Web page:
Housos film has lost the plot

UWS researcher Dallas Rogers has criticised the new Housos movie, saying it matters little that the film is a satirical parody because the exaggerated characters and plot reinforce negative public attitudes about tenants and affect real people’s lives.

As part of the UWS Residents’ Voices project, Dr Rogers organised public screenings of the previous television series of Housos, set in the fictional public housing estate of Sunnyvale. A further study gauged the reactions of tenant and non-tenant viewers.

“The research was sparked by the strong opposition to the TV series from public housing tenants in Western Sydney, who approached their local Member of Parliament seeking to ban the show while it was still in production,” says Dr Rogers. 

“Certainly tenants feel that satire plays an important role in public debate, but many would prefer the parodies to not be directed at people in society who are already vulnerable.” 

Dr Rogers, who is based in the UWS School of Social Sciences and Psychology, says film and television are the key places where people are stigmatised, and the screening of the feature film version of Housos is likely to entrench existing prejudices.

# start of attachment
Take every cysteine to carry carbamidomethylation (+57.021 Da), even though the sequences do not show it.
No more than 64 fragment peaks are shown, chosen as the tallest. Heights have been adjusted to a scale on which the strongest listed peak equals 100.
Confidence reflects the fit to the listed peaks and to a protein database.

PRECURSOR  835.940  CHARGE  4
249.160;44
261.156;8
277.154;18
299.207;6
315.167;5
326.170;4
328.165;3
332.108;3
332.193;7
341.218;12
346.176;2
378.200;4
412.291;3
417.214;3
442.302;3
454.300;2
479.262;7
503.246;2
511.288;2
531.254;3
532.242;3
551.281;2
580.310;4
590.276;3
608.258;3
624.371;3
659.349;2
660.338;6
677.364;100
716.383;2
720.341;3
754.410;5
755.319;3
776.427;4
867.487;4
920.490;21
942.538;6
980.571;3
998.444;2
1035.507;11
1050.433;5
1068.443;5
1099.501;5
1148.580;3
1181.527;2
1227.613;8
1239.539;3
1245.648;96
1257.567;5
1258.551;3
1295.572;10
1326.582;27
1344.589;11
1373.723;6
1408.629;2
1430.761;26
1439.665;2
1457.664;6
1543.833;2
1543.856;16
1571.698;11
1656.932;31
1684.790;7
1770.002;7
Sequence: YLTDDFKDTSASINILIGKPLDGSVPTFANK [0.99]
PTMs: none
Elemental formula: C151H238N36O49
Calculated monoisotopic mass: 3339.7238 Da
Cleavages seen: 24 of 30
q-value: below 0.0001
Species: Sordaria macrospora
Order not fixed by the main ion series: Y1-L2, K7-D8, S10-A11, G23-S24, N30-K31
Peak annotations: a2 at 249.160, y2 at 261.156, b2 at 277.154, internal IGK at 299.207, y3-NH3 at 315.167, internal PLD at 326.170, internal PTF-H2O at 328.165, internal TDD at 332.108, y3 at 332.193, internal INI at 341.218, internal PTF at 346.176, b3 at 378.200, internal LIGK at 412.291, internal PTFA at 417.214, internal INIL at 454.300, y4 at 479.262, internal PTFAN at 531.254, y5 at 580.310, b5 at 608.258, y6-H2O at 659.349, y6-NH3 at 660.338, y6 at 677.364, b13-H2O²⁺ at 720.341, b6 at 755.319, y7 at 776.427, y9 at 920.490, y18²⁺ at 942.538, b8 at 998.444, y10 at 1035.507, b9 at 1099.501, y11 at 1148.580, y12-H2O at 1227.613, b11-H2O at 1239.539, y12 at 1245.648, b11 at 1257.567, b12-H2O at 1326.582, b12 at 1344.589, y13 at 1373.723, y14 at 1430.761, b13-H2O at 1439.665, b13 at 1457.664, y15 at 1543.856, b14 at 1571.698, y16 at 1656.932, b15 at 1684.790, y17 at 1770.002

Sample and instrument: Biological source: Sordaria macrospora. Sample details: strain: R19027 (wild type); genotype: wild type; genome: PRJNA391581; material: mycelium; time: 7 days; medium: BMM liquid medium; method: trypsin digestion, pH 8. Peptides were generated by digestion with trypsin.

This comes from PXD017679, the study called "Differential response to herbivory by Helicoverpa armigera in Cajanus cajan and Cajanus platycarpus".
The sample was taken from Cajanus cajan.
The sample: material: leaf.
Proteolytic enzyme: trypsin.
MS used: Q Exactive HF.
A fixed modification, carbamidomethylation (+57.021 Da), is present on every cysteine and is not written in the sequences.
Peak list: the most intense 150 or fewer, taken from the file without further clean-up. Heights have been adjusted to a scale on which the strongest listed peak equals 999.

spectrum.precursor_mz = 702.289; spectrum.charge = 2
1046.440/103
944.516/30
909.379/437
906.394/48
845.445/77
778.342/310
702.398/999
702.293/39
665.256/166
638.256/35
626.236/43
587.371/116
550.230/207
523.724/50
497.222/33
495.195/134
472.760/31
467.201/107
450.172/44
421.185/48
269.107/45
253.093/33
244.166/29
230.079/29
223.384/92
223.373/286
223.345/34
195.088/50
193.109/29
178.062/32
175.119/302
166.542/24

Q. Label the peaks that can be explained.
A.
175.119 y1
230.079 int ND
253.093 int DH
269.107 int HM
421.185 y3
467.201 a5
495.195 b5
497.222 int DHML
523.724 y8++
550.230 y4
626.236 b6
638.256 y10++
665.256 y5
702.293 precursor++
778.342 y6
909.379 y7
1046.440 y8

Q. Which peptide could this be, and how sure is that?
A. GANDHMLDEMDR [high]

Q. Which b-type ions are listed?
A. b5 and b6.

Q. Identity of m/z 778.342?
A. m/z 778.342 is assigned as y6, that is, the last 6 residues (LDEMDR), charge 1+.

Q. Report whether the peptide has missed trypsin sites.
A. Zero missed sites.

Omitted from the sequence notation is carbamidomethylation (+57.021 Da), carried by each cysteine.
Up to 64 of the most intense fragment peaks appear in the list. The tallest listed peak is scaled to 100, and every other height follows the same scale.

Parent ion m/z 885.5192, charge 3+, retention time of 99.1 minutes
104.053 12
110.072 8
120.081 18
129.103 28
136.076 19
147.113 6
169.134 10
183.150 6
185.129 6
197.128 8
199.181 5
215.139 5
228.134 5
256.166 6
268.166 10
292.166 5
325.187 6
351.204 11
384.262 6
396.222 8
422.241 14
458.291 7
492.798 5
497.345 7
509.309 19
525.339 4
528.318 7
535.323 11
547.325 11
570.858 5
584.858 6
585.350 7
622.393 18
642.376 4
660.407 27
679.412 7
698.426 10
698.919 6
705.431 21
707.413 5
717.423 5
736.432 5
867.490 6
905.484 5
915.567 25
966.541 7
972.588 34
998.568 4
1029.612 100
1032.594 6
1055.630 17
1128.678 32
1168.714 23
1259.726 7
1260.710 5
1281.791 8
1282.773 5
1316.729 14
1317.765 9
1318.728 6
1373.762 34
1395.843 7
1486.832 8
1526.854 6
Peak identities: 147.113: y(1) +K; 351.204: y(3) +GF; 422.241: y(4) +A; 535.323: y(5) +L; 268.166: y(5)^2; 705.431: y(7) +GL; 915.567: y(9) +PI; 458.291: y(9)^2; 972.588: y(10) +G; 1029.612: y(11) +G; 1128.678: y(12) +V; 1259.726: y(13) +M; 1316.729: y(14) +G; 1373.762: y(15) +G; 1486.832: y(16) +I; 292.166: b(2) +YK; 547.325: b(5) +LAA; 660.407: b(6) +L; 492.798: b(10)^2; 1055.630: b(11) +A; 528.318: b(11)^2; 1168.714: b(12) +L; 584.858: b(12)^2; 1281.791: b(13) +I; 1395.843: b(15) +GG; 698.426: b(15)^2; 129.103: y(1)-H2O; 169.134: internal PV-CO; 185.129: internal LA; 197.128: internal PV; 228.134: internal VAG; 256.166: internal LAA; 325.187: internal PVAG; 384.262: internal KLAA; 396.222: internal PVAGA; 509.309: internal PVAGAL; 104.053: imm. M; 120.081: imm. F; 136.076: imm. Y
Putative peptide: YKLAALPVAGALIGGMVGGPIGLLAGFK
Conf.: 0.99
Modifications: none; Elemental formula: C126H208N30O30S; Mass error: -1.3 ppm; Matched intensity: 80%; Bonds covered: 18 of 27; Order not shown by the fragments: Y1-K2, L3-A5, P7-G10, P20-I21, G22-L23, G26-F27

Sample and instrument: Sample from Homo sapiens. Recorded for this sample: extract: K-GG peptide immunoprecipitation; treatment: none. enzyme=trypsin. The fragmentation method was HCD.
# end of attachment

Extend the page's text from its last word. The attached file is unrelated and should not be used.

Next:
“In my research, most of tenants challenged the view among non-tenants that Housos is a true reflection of life in a public housing estate,” he says.

“The reality is public housing provides an important affordable housing option for low-income working families, pensioners and others that have difficulty entering the home ownership or private rental market in an increasingly unaffordable housing sector.”

Dr Rogers says public housing provides real benefits to the community, but pejorative stereotypes and negative neighbourhood perceptions can have very real social and health implications. 

“Stigmatised neighbourhoods face difficult challenges even without shows like Housos, such as discrimination by employers on the basis of postcode, businesses being reluctant to operate in or near estates, and the selling off of social housing to the private market to promote mixed communities,” says Dr Rogers. 

“It’s time for us as to look past housing estates and their tenants as an object of derision and carefully consider public housing options for low-income citizens within our cities.” 


1 November 2012

Contact: Mark Smith, Media Officer